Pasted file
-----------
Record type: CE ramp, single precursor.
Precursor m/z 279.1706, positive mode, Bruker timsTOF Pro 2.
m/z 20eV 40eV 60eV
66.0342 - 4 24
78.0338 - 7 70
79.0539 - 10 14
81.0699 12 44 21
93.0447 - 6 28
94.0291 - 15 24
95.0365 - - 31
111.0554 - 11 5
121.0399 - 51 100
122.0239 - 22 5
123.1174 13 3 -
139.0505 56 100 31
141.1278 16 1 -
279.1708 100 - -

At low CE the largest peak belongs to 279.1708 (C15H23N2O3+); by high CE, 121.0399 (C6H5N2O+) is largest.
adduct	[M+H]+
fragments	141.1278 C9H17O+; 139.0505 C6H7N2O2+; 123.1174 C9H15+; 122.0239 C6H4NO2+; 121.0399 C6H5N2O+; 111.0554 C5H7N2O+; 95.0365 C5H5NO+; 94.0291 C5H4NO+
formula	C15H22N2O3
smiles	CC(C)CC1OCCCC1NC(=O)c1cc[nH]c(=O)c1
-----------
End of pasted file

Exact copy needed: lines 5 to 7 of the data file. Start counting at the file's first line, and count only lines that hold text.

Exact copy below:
78.0338 - 7 70
79.0539 - 10 14
81.0699 12 44 21